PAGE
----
EUR-Lex Access to European Union law

Back to EUR-Lex homepage

This document is an excerpt from the EUR-Lex website

Document 62013CJ0020

Judgment of the Court (Second Chamber) of 9 September 2015.
Daniel Unland v Land Berlin.
Request for a preliminary ruling from the Verwaltungsgericht Berlin.
Reference for a preliminary ruling — Social policy — Directive 2000/78/EC — Equal treatment in employment and occupation — Articles 2, 3(1)(c) and 6(1) — Direct discrimination on grounds of age — Basic salary of judges — Transitional arrangements — Reclassification and subsequent career advancement — Different treatment perpetuated — Justifications.
Case C-20/13.

Digital reports (Court Reports - general)

ECLI identifier: ECLI:EU:C:2015:561

JUDGMENT OF THE COURT (Second Chamber)

9 September 2015 ( *1 )

‛Reference for a preliminary ruling — Social policy — Directive 2000/78/EC — Equal treatment in employment and occupation — Articles 2, 3(1)(c) and 6(1) — Direct discrimination on grounds of age — Basic salary of judges — Transitional arrangements — Reclassification and subsequent career advancement — Different treatment perpetuated — Justifications’

In Case C‑20/13,

REQUEST for a preliminary ruling under Article 267 TFEU from the Verwaltungsgericht Berlin (Germany), made by decision of 12 December 2012, received at the Court on 15 January 2013, in the proceedings

Daniel Unland

v

Land Berlin,

THE COURT (Second Chamber),

composed of R. Silva de Lapuerta, President of the Chamber, J.-C. Bonichot, A Arabadjiev (Rapporteur) J.L. da Cruz Vilaça and C. Lycourgos, Judges

Advocate General: Y. Bot,

Registrar: K. Malacek, Administrator,

having regard to the written procedure and further to the hearing on 15 April 2015,

after considering the observations submitted on behalf of:

Mr Unland, by M. Quaas, Rechtsanwalt,

the German Government, by T. Henze and J. Möller, acting as Agents,

the Austrian Government, by G. Hesse, acting as Agent,

the European Commission, by T. Maxian Rusche, D. Martin and M. Kellerbauer, acting as Agents,

having decided, after hearing the Advocate General, to proceed to judgment without an Opinion,

gives the following

Judgment

1

This request for a preliminary ruling and the supplementary request concern the interpretation of Articles 2, 3(1)(c) and 6(1) of Council Directive 2000/78/EC of 27 November 2000 establishing a general framework for equal treatment in employment and occupation (OJ 2000 L 303, p. 16).

2

The request has been made in proceedings between Mr Unland and the Land Berlin concerning the detailed rules governing the reclassification and career progression of judges in that region under the new remuneration system applicable to such judges.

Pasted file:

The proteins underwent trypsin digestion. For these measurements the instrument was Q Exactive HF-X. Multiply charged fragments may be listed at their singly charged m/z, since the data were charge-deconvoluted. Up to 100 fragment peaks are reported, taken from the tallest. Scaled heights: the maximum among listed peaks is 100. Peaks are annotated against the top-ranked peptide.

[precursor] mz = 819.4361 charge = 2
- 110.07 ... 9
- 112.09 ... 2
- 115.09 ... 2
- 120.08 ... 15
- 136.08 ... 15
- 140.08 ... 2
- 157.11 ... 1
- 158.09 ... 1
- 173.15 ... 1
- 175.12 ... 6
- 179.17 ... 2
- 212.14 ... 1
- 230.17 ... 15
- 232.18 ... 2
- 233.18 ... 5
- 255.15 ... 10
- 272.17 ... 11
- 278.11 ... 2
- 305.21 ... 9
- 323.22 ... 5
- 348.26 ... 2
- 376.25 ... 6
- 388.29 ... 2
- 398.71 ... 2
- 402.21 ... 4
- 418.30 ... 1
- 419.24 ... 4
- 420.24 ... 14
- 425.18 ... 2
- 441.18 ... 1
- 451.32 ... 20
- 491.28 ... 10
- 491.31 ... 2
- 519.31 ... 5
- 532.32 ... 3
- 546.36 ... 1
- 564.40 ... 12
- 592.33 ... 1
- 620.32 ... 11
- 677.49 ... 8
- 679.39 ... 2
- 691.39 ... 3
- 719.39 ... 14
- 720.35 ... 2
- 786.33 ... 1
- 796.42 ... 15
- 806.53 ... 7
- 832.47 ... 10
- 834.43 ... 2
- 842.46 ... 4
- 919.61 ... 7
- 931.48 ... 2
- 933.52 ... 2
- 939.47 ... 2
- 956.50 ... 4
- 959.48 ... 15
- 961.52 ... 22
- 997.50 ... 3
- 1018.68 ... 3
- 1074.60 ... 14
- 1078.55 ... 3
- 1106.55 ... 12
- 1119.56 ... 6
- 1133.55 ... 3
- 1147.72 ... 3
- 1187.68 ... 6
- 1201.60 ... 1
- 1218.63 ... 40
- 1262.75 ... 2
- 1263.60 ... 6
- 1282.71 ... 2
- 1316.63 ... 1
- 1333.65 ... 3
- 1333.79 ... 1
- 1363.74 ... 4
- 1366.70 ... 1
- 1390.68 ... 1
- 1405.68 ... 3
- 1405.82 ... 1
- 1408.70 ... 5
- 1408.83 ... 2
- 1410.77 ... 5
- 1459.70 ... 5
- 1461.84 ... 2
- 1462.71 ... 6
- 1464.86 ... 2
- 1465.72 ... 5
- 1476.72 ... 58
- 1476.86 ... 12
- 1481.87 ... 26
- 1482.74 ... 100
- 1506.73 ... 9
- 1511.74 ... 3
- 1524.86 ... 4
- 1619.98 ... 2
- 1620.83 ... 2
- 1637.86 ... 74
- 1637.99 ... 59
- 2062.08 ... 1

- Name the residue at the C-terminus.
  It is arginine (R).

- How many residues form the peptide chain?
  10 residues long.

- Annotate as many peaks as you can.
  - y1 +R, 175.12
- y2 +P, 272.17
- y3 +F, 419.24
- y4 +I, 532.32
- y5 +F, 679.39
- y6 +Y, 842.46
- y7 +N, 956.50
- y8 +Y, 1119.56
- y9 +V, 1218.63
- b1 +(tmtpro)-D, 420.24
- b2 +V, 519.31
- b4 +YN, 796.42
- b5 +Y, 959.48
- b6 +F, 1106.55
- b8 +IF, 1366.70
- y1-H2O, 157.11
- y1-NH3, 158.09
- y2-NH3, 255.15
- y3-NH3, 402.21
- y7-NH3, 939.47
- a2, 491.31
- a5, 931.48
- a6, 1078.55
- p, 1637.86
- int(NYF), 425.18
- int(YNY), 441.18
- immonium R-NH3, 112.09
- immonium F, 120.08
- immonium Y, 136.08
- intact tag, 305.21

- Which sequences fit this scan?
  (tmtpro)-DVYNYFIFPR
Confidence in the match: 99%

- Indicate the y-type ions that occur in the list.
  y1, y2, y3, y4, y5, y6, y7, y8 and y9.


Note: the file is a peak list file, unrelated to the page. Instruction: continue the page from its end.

Legal context

EU law

3

Article 1 of Directive 2000/78 states that the purpose of the directive is ‘to lay down a general framework for combating discrimination on the grounds of religion or belief, disability, age or sexual orientation as regards employment and occupation, with a view to putting into effect in the Member States the principle of equal treatment’.

4

Article 2 of Directive 2000/78 provides as follows:

‘1.   For the purposes of this Directive, the “principle of equal treatment” shall mean that there shall be no direct or indirect discrimination whatsoever on any of the grounds referred to in Article 1.

2.   For the purposes of paragraph 1:

(a)

direct discrimination shall be taken to occur where one person is treated less favourably than another is, has been or would be treated in a comparable situation, on any of the grounds referred to in Article 1;

…’

5

Under paragraph 1(c) of Article 3 of Directive 2000/78, entitled ‘Scope’, that directive applies to all persons, as regards both the public and private sectors, including public bodies, in relation to, inter alia, ‘employment and working conditions, including dismissals and pay’.

6

Article 6(1) of Directive 2000/78 is worded as follows:

‘Notwithstanding Article 2(2), Member States may provide that differences of treatment on grounds of age shall not constitute discrimination, if, within the context of national law, they are objectively and reasonably justified by a legitimate aim, including legitimate employment policy, labour market and vocational training objectives, and if the means of achieving that aim are appropriate and necessary.

Such differences of treatment may include, among others:

(a)

the setting of special conditions on access to employment and vocational training, employment and occupation, including dismissal and remuneration conditions, for young people, older workers and persons with caring responsibilities in order to promote their vocational integration or ensure their protection;

(b)

the fixing of minimum conditions of age, professional experience or seniority in service for access to employment or to certain advantages linked to employment;

…’

7

Article 16(a) of Directive 2000/78 requires Member States to take the necessary measures to ensure that any laws, regulations and administrative provisions contrary to the principle of equal treatment are abolished.

German law

The old Federal Law on remuneration of civil servants

8